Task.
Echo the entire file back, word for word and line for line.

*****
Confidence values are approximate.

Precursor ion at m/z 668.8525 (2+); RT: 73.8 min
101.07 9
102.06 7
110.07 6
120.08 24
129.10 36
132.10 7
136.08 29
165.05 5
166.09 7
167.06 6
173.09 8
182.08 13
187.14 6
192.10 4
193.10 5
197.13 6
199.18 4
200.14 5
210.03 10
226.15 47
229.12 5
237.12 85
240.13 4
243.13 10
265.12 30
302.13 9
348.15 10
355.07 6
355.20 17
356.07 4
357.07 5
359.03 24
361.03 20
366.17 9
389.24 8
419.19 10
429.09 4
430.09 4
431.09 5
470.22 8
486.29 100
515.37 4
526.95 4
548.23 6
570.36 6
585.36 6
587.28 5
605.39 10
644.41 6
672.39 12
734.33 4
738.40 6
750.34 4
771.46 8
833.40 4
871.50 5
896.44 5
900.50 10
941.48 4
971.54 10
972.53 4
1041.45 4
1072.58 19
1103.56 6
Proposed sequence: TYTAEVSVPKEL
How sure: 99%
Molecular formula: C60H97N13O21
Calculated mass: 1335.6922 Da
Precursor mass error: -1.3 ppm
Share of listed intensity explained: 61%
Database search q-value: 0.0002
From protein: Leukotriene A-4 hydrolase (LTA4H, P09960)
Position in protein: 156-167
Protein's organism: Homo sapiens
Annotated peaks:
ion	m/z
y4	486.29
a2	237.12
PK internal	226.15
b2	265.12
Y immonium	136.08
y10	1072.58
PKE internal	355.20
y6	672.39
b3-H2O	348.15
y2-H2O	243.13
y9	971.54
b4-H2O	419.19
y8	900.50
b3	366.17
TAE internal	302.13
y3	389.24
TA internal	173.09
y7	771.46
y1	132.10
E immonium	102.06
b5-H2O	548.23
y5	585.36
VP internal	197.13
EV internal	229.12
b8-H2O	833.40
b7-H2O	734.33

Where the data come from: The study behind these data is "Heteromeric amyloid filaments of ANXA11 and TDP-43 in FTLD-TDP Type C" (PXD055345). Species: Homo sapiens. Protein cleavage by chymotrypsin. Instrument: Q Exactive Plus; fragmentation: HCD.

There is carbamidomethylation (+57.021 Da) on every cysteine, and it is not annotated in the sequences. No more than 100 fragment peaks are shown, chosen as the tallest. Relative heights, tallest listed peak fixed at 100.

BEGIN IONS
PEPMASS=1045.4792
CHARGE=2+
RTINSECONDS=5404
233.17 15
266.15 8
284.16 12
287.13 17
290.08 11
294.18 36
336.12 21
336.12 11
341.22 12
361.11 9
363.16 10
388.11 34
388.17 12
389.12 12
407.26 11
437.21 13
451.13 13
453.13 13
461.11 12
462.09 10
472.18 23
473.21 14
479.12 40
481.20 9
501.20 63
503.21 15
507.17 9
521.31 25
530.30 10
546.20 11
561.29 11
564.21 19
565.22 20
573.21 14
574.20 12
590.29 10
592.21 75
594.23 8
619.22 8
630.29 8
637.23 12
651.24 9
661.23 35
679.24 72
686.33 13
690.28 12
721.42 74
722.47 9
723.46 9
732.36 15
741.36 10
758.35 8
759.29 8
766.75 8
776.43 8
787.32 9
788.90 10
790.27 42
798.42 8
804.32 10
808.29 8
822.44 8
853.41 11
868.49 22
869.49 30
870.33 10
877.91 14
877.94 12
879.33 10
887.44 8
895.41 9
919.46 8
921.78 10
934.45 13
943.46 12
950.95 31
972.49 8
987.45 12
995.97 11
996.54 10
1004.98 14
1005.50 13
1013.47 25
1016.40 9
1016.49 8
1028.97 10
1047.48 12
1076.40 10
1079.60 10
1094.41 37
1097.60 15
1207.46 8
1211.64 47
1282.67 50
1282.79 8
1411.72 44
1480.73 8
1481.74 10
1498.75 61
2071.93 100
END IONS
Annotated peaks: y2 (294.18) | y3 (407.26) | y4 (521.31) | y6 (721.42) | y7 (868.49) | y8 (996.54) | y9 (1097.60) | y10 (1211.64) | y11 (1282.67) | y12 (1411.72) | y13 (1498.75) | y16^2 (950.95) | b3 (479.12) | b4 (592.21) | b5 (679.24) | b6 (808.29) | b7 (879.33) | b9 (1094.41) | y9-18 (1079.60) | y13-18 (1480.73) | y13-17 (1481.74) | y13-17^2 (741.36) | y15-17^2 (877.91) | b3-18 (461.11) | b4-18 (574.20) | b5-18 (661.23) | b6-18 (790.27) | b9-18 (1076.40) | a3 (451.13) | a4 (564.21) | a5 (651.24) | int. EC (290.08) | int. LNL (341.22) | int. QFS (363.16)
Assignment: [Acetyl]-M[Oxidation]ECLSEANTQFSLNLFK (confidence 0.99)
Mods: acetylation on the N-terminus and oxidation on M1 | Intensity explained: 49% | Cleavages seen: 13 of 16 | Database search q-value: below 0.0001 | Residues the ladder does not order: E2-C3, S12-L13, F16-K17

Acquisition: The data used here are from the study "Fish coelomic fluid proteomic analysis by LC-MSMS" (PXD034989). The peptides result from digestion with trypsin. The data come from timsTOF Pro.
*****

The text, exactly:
Confidence values are approximate.

Precursor ion at m/z 668.8525 (2+); RT: 73.8 min
101.07 9
102.06 7
110.07 6
120.08 24
129.10 36
132.10 7
136.08 29
165.05 5
166.09 7
167.06 6
173.09 8
182.08 13
187.14 6
192.10 4
193.10 5
197.13 6
199.18 4
200.14 5
210.03 10
226.15 47
229.12 5
237.12 85
240.13 4
243.13 10
265.12 30
302.13 9
348.15 10
355.07 6
355.20 17
356.07 4
357.07 5
359.03 24
361.03 20
366.17 9
389.24 8
419.19 10
429.09 4
430.09 4
431.09 5
470.22 8
486.29 100
515.37 4
526.95 4
548.23 6
570.36 6
585.36 6
587.28 5
605.39 10
644.41 6
672.39 12
734.33 4
738.40 6
750.34 4
771.46 8
833.40 4
871.50 5
896.44 5
900.50 10
941.48 4
971.54 10
972.53 4
1041.45 4
1072.58 19
1103.56 6
Proposed sequence: TYTAEVSVPKEL
How sure: 99%
Molecular formula: C60H97N13O21
Calculated mass: 1335.6922 Da
Precursor mass error: -1.3 ppm
Share of listed intensity explained: 61%
Database search q-value: 0.0002
From protein: Leukotriene A-4 hydrolase (LTA4H, P09960)
Position in protein: 156-167
Protein's organism: Homo sapiens
Annotated peaks:
ion	m/z
y4	486.29
a2	237.12
PK internal	226.15
b2	265.12
Y immonium	136.08
y10	1072.58
PKE internal	355.20
y6	672.39
b3-H2O	348.15
y2-H2O	243.13
y9	971.54
b4-H2O	419.19
y8	900.50
b3	366.17
TAE internal	302.13
y3	389.24
TA internal	173.09
y7	771.46
y1	132.10
E immonium	102.06
b5-H2O	548.23
y5	585.36
VP internal	197.13
EV internal	229.12
b8-H2O	833.40
b7-H2O	734.33

Where the data come from: The study behind these data is "Heteromeric amyloid filaments of ANXA11 and TDP-43 in FTLD-TDP Type C" (PXD055345). Species: Homo sapiens. Protein cleavage by chymotrypsin. Instrument: Q Exactive Plus; fragmentation: HCD.

There is carbamidomethylation (+57.021 Da) on every cysteine, and it is not annotated in the sequences. No more than 100 fragment peaks are shown, chosen as the tallest. Relative heights, tallest listed peak fixed at 100.

BEGIN IONS
PEPMASS=1045.4792
CHARGE=2+
RTINSECONDS=5404
233.17 15
266.15 8
284.16 12
287.13 17
290.08 11
294.18 36
336.12 21
336.12 11
341.22 12
361.11 9
363.16 10
388.11 34
388.17 12
389.12 12
407.26 11
437.21 13
451.13 13
453.13 13
461.11 12
462.09 10
472.18 23
473.21 14
479.12 40
481.20 9
501.20 63
503.21 15
507.17 9
521.31 25
530.30 10
546.20 11
561.29 11
564.21 19
565.22 20
573.21 14
574.20 12
590.29 10
592.21 75
594.23 8
619.22 8
630.29 8
637.23 12
651.24 9
661.23 35
679.24 72
686.33 13
690.28 12
721.42 74
722.47 9
723.46 9
732.36 15
741.36 10
758.35 8
759.29 8
766.75 8
776.43 8
787.32 9
788.90 10
790.27 42
798.42 8
804.32 10
808.29 8
822.44 8
853.41 11
868.49 22
869.49 30
870.33 10
877.91 14
877.94 12
879.33 10
887.44 8
895.41 9
919.46 8
921.78 10
934.45 13
943.46 12
950.95 31
972.49 8
987.45 12
995.97 11
996.54 10
1004.98 14
1005.50 13
1013.47 25
1016.40 9
1016.49 8
1028.97 10
1047.48 12
1076.40 10
1079.60 10
1094.41 37
1097.60 15
1207.46 8
1211.64 47
1282.67 50
1282.79 8
1411.72 44
1480.73 8
1481.74 10
1498.75 61
2071.93 100
END IONS
Annotated peaks: y2 (294.18) | y3 (407.26) | y4 (521.31) | y6 (721.42) | y7 (868.49) | y8 (996.54) | y9 (1097.60) | y10 (1211.64) | y11 (1282.67) | y12 (1411.72) | y13 (1498.75) | y16^2 (950.95) | b3 (479.12) | b4 (592.21) | b5 (679.24) | b6 (808.29) | b7 (879.33) | b9 (1094.41) | y9-18 (1079.60) | y13-18 (1480.73) | y13-17 (1481.74) | y13-17^2 (741.36) | y15-17^2 (877.91) | b3-18 (461.11) | b4-18 (574.20) | b5-18 (661.23) | b6-18 (790.27) | b9-18 (1076.40) | a3 (451.13) | a4 (564.21) | a5 (651.24) | int. EC (290.08) | int. LNL (341.22) | int. QFS (363.16)
Assignment: [Acetyl]-M[Oxidation]ECLSEANTQFSLNLFK (confidence 0.99)
Mods: acetylation on the N-terminus and oxidation on M1 | Intensity explained: 49% | Cleavages seen: 13 of 16 | Database search q-value: below 0.0001 | Residues the ladder does not order: E2-C3, S12-L13, F16-K17

Acquisition: The data used here are from the study "Fish coelomic fluid proteomic analysis by LC-MSMS" (PXD034989). The peptides result from digestion with trypsin. The data come from timsTOF Pro.